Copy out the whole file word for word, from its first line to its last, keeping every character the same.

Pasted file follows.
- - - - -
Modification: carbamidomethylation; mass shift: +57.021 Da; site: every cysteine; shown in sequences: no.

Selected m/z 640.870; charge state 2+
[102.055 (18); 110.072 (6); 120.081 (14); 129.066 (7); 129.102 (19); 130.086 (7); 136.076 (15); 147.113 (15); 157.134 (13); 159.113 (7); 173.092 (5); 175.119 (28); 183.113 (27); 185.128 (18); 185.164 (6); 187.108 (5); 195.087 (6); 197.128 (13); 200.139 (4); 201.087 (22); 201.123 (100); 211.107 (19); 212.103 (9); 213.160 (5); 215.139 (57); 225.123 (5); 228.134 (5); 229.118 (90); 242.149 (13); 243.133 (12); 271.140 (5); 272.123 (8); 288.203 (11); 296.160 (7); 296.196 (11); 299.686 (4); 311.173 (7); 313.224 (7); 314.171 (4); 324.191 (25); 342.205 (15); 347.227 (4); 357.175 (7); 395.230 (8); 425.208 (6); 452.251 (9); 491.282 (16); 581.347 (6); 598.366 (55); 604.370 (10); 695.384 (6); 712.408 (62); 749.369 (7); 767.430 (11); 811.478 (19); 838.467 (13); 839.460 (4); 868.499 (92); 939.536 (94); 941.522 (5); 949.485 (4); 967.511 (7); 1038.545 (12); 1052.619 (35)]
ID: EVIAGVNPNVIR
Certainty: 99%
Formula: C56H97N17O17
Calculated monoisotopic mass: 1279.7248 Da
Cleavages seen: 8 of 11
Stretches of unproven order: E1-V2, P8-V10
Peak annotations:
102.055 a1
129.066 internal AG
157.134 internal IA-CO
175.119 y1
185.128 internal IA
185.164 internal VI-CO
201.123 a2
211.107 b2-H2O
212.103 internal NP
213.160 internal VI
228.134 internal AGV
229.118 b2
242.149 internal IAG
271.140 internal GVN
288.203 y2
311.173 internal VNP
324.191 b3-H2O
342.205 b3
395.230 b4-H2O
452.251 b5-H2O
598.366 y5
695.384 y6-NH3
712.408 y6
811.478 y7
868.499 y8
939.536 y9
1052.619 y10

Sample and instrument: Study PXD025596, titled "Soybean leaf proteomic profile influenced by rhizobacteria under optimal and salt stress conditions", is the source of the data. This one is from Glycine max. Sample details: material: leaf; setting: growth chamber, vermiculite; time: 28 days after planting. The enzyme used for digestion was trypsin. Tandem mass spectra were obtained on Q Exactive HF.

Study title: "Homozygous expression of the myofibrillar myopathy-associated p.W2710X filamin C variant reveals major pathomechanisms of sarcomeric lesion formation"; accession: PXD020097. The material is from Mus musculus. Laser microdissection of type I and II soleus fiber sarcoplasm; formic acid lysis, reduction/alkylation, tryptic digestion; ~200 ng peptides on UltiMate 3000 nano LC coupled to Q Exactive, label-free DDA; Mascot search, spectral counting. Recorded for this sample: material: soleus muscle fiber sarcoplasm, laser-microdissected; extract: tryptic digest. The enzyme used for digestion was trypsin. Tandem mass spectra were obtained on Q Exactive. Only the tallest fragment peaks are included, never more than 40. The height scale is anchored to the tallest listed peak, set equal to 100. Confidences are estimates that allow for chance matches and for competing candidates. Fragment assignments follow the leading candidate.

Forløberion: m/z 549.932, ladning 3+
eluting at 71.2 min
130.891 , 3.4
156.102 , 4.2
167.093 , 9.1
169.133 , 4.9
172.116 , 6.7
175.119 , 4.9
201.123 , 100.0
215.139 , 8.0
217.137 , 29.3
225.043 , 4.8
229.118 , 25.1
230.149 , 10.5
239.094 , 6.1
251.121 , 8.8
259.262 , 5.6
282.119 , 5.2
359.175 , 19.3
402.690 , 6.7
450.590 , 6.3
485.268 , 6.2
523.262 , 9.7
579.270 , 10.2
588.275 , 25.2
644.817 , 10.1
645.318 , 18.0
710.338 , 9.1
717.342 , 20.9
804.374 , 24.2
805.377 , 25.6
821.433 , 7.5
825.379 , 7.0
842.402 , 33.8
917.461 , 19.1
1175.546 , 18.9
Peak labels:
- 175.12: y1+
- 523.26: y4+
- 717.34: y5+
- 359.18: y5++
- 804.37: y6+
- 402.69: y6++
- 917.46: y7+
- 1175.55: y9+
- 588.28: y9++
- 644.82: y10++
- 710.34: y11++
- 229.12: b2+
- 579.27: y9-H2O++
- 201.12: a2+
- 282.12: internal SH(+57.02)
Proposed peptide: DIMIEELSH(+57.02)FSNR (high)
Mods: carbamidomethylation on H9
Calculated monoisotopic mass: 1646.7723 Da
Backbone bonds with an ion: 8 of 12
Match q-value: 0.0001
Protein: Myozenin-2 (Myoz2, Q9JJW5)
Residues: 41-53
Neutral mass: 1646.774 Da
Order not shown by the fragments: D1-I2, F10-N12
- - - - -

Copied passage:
Modification: carbamidomethylation; mass shift: +57.021 Da; site: every cysteine; shown in sequences: no.

Selected m/z 640.870; charge state 2+
[102.055 (18); 110.072 (6); 120.081 (14); 129.066 (7); 129.102 (19); 130.086 (7); 136.076 (15); 147.113 (15); 157.134 (13); 159.113 (7); 173.092 (5); 175.119 (28); 183.113 (27); 185.128 (18); 185.164 (6); 187.108 (5); 195.087 (6); 197.128 (13); 200.139 (4); 201.087 (22); 201.123 (100); 211.107 (19); 212.103 (9); 213.160 (5); 215.139 (57); 225.123 (5); 228.134 (5); 229.118 (90); 242.149 (13); 243.133 (12); 271.140 (5); 272.123 (8); 288.203 (11); 296.160 (7); 296.196 (11); 299.686 (4); 311.173 (7); 313.224 (7); 314.171 (4); 324.191 (25); 342.205 (15); 347.227 (4); 357.175 (7); 395.230 (8); 425.208 (6); 452.251 (9); 491.282 (16); 581.347 (6); 598.366 (55); 604.370 (10); 695.384 (6); 712.408 (62); 749.369 (7); 767.430 (11); 811.478 (19); 838.467 (13); 839.460 (4); 868.499 (92); 939.536 (94); 941.522 (5); 949.485 (4); 967.511 (7); 1038.545 (12); 1052.619 (35)]
ID: EVIAGVNPNVIR
Certainty: 99%
Formula: C56H97N17O17
Calculated monoisotopic mass: 1279.7248 Da
Cleavages seen: 8 of 11
Stretches of unproven order: E1-V2, P8-V10
Peak annotations:
102.055 a1
129.066 internal AG
157.134 internal IA-CO
175.119 y1
185.128 internal IA
185.164 internal VI-CO
201.123 a2
211.107 b2-H2O
212.103 internal NP
213.160 internal VI
228.134 internal AGV
229.118 b2
242.149 internal IAG
271.140 internal GVN
288.203 y2
311.173 internal VNP
324.191 b3-H2O
342.205 b3
395.230 b4-H2O
452.251 b5-H2O
598.366 y5
695.384 y6-NH3
712.408 y6
811.478 y7
868.499 y8
939.536 y9
1052.619 y10

Sample and instrument: Study PXD025596, titled "Soybean leaf proteomic profile influenced by rhizobacteria under optimal and salt stress conditions", is the source of the data. This one is from Glycine max. Sample details: material: leaf; setting: growth chamber, vermiculite; time: 28 days after planting. The enzyme used for digestion was trypsin. Tandem mass spectra were obtained on Q Exactive HF.

Study title: "Homozygous expression of the myofibrillar myopathy-associated p.W2710X filamin C variant reveals major pathomechanisms of sarcomeric lesion formation"; accession: PXD020097. The material is from Mus musculus. Laser microdissection of type I and II soleus fiber sarcoplasm; formic acid lysis, reduction/alkylation, tryptic digestion; ~200 ng peptides on UltiMate 3000 nano LC coupled to Q Exactive, label-free DDA; Mascot search, spectral counting. Recorded for this sample: material: soleus muscle fiber sarcoplasm, laser-microdissected; extract: tryptic digest. The enzyme used for digestion was trypsin. Tandem mass spectra were obtained on Q Exactive. Only the tallest fragment peaks are included, never more than 40. The height scale is anchored to the tallest listed peak, set equal to 100. Confidences are estimates that allow for chance matches and for competing candidates. Fragment assignments follow the leading candidate.

Forløberion: m/z 549.932, ladning 3+
eluting at 71.2 min
130.891 , 3.4
156.102 , 4.2
167.093 , 9.1
169.133 , 4.9
172.116 , 6.7
175.119 , 4.9
201.123 , 100.0
215.139 , 8.0
217.137 , 29.3
225.043 , 4.8
229.118 , 25.1
230.149 , 10.5
239.094 , 6.1
251.121 , 8.8
259.262 , 5.6
282.119 , 5.2
359.175 , 19.3
402.690 , 6.7
450.590 , 6.3
485.268 , 6.2
523.262 , 9.7
579.270 , 10.2
588.275 , 25.2
644.817 , 10.1
645.318 , 18.0
710.338 , 9.1
717.342 , 20.9
804.374 , 24.2
805.377 , 25.6
821.433 , 7.5
825.379 , 7.0
842.402 , 33.8
917.461 , 19.1
1175.546 , 18.9
Peak labels:
- 175.12: y1+
- 523.26: y4+
- 717.34: y5+
- 359.18: y5++
- 804.37: y6+
- 402.69: y6++
- 917.46: y7+
- 1175.55: y9+
- 588.28: y9++
- 644.82: y10++
- 710.34: y11++
- 229.12: b2+
- 579.27: y9-H2O++
- 201.12: a2+
- 282.12: internal SH(+57.02)
Proposed peptide: DIMIEELSH(+57.02)FSNR (high)
Mods: carbamidomethylation on H9
Calculated monoisotopic mass: 1646.7723 Da
Backbone bonds with an ion: 8 of 12
Match q-value: 0.0001
Protein: Myozenin-2 (Myoz2, Q9JJW5)
Residues: 41-53
Neutral mass: 1646.774 Da
Order not shown by the fragments: D1-I2, F10-N12